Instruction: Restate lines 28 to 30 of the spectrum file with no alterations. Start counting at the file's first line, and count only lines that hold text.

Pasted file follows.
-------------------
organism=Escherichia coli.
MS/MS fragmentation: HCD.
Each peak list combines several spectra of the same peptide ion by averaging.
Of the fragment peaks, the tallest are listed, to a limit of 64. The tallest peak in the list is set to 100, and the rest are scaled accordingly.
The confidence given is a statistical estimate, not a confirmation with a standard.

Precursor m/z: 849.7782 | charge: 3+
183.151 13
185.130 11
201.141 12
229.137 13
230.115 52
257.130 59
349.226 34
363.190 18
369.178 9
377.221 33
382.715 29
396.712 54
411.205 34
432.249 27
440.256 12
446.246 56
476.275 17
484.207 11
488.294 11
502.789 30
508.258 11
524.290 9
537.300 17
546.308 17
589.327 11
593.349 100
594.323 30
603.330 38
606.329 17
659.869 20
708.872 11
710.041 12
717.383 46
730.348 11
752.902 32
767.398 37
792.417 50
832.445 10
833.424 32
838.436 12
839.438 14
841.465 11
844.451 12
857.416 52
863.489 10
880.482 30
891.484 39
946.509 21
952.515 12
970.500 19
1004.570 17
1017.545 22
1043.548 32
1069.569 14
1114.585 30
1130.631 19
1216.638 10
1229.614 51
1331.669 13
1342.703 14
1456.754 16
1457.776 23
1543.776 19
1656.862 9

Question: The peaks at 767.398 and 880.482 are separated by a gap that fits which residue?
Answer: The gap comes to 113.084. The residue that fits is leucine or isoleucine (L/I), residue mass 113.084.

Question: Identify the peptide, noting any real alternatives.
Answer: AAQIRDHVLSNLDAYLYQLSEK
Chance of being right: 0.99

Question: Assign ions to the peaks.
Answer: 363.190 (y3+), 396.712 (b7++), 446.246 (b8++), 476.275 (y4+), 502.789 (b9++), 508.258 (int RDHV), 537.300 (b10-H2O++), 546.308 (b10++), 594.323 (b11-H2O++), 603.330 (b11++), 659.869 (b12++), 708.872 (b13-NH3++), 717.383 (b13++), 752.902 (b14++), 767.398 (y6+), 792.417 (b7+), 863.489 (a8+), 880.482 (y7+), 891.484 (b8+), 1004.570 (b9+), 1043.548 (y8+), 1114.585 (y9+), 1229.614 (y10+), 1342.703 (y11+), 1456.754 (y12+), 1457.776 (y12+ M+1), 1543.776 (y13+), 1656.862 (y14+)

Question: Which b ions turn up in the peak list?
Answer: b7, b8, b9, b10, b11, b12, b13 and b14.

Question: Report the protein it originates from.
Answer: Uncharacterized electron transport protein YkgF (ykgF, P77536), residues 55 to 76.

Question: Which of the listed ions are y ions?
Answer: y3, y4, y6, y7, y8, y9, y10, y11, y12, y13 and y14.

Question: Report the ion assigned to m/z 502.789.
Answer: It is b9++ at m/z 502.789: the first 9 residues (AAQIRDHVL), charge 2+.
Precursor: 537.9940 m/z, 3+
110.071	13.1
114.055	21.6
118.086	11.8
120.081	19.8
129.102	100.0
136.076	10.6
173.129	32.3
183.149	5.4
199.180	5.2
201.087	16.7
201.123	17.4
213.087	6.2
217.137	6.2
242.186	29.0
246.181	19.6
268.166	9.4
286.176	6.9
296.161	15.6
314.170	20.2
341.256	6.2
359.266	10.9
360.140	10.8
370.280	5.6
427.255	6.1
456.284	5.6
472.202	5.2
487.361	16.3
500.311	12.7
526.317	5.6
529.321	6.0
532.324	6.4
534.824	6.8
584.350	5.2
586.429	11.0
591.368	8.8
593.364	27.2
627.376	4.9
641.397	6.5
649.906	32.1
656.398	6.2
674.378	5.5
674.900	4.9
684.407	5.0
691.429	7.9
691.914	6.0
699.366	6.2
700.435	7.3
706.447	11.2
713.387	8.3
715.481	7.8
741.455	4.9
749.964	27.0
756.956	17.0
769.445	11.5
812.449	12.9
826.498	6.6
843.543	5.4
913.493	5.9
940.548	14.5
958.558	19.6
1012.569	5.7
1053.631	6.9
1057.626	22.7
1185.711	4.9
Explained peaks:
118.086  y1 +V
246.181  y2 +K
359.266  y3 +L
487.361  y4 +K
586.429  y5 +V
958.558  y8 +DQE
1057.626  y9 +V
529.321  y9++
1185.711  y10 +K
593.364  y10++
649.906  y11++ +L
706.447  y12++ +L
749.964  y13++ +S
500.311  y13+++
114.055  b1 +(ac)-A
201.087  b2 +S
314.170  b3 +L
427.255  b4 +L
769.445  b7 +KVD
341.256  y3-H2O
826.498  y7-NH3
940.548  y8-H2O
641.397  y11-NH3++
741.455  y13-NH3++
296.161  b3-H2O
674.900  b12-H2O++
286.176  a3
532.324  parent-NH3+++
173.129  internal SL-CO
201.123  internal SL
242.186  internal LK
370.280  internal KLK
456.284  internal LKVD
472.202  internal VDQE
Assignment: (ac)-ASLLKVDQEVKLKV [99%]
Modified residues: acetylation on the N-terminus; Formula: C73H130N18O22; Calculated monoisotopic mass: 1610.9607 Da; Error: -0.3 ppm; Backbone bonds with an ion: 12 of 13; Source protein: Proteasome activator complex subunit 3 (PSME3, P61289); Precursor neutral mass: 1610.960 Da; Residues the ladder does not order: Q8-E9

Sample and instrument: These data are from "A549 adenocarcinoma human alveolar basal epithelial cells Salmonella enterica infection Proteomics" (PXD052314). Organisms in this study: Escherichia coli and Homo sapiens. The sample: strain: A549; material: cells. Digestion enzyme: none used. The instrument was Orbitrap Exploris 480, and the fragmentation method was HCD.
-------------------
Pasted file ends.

524.290 9
537.300 17
546.308 17